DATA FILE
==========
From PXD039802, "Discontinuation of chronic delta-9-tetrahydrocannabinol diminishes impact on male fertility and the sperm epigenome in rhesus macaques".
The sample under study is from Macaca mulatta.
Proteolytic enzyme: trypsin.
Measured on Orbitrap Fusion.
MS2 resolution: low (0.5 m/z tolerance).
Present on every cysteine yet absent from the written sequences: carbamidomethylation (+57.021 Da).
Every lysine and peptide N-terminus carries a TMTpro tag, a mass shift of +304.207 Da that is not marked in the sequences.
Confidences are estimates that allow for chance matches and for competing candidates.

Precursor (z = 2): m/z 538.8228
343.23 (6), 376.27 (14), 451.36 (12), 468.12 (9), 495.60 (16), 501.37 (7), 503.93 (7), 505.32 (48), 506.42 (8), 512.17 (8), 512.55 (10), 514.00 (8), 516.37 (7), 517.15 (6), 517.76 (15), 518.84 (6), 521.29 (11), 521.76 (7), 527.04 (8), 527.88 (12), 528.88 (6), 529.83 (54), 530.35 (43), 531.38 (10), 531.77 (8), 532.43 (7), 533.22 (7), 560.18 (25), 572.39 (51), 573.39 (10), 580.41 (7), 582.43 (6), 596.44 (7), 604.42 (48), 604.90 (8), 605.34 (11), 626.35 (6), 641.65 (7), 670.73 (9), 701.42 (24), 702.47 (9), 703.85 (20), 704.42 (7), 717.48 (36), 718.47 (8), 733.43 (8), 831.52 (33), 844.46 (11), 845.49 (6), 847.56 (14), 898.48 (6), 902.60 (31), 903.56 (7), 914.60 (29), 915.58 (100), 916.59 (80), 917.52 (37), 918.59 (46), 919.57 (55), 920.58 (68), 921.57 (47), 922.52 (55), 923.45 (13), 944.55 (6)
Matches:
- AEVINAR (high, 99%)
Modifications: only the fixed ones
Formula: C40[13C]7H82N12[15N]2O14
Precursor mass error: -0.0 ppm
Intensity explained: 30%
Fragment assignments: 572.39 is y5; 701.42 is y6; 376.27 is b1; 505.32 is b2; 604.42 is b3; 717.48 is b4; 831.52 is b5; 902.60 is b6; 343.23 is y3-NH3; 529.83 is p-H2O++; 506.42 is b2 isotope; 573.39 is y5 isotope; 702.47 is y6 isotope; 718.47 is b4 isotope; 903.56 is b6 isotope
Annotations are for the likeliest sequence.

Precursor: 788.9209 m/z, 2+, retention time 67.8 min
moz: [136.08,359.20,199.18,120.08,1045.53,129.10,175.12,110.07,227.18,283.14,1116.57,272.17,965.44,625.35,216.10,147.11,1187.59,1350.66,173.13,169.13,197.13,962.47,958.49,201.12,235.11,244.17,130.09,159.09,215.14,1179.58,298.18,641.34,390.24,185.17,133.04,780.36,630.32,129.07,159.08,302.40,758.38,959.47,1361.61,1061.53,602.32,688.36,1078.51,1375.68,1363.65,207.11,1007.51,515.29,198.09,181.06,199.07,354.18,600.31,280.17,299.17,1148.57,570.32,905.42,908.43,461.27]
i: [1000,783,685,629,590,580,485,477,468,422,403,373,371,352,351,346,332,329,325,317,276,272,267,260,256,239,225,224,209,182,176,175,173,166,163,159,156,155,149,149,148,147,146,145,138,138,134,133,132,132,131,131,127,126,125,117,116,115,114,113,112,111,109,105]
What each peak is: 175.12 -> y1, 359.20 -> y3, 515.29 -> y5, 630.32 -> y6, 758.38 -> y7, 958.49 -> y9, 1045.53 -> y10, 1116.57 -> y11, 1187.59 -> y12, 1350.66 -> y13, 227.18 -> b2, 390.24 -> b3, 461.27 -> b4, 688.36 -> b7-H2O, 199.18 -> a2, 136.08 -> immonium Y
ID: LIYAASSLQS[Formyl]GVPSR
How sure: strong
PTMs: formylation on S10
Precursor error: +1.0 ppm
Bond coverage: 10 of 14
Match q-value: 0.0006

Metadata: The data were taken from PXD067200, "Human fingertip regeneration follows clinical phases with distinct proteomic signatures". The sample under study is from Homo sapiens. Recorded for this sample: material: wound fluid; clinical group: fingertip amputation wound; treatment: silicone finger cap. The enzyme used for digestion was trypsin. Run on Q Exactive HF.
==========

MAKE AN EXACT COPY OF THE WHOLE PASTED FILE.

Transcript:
From PXD039802, "Discontinuation of chronic delta-9-tetrahydrocannabinol diminishes impact on male fertility and the sperm epigenome in rhesus macaques".
The sample under study is from Macaca mulatta.
Proteolytic enzyme: trypsin.
Measured on Orbitrap Fusion.
MS2 resolution: low (0.5 m/z tolerance).
Present on every cysteine yet absent from the written sequences: carbamidomethylation (+57.021 Da).
Every lysine and peptide N-terminus carries a TMTpro tag, a mass shift of +304.207 Da that is not marked in the sequences.
Confidences are estimates that allow for chance matches and for competing candidates.

Precursor (z = 2): m/z 538.8228
343.23 (6), 376.27 (14), 451.36 (12), 468.12 (9), 495.60 (16), 501.37 (7), 503.93 (7), 505.32 (48), 506.42 (8), 512.17 (8), 512.55 (10), 514.00 (8), 516.37 (7), 517.15 (6), 517.76 (15), 518.84 (6), 521.29 (11), 521.76 (7), 527.04 (8), 527.88 (12), 528.88 (6), 529.83 (54), 530.35 (43), 531.38 (10), 531.77 (8), 532.43 (7), 533.22 (7), 560.18 (25), 572.39 (51), 573.39 (10), 580.41 (7), 582.43 (6), 596.44 (7), 604.42 (48), 604.90 (8), 605.34 (11), 626.35 (6), 641.65 (7), 670.73 (9), 701.42 (24), 702.47 (9), 703.85 (20), 704.42 (7), 717.48 (36), 718.47 (8), 733.43 (8), 831.52 (33), 844.46 (11), 845.49 (6), 847.56 (14), 898.48 (6), 902.60 (31), 903.56 (7), 914.60 (29), 915.58 (100), 916.59 (80), 917.52 (37), 918.59 (46), 919.57 (55), 920.58 (68), 921.57 (47), 922.52 (55), 923.45 (13), 944.55 (6)
Matches:
- AEVINAR (high, 99%)
Modifications: only the fixed ones
Formula: C40[13C]7H82N12[15N]2O14
Precursor mass error: -0.0 ppm
Intensity explained: 30%
Fragment assignments: 572.39 is y5; 701.42 is y6; 376.27 is b1; 505.32 is b2; 604.42 is b3; 717.48 is b4; 831.52 is b5; 902.60 is b6; 343.23 is y3-NH3; 529.83 is p-H2O++; 506.42 is b2 isotope; 573.39 is y5 isotope; 702.47 is y6 isotope; 718.47 is b4 isotope; 903.56 is b6 isotope
Annotations are for the likeliest sequence.

Precursor: 788.9209 m/z, 2+, retention time 67.8 min
moz: [136.08,359.20,199.18,120.08,1045.53,129.10,175.12,110.07,227.18,283.14,1116.57,272.17,965.44,625.35,216.10,147.11,1187.59,1350.66,173.13,169.13,197.13,962.47,958.49,201.12,235.11,244.17,130.09,159.09,215.14,1179.58,298.18,641.34,390.24,185.17,133.04,780.36,630.32,129.07,159.08,302.40,758.38,959.47,1361.61,1061.53,602.32,688.36,1078.51,1375.68,1363.65,207.11,1007.51,515.29,198.09,181.06,199.07,354.18,600.31,280.17,299.17,1148.57,570.32,905.42,908.43,461.27]
i: [1000,783,685,629,590,580,485,477,468,422,403,373,371,352,351,346,332,329,325,317,276,272,267,260,256,239,225,224,209,182,176,175,173,166,163,159,156,155,149,149,148,147,146,145,138,138,134,133,132,132,131,131,127,126,125,117,116,115,114,113,112,111,109,105]
What each peak is: 175.12 -> y1, 359.20 -> y3, 515.29 -> y5, 630.32 -> y6, 758.38 -> y7, 958.49 -> y9, 1045.53 -> y10, 1116.57 -> y11, 1187.59 -> y12, 1350.66 -> y13, 227.18 -> b2, 390.24 -> b3, 461.27 -> b4, 688.36 -> b7-H2O, 199.18 -> a2, 136.08 -> immonium Y
ID: LIYAASSLQS[Formyl]GVPSR
How sure: strong
PTMs: formylation on S10
Precursor error: +1.0 ppm
Bond coverage: 10 of 14
Match q-value: 0.0006

Metadata: The data were taken from PXD067200, "Human fingertip regeneration follows clinical phases with distinct proteomic signatures". The sample under study is from Homo sapiens. Recorded for this sample: material: wound fluid; clinical group: fingertip amputation wound; treatment: silicone finger cap. The enzyme used for digestion was trypsin. Run on Q Exactive HF.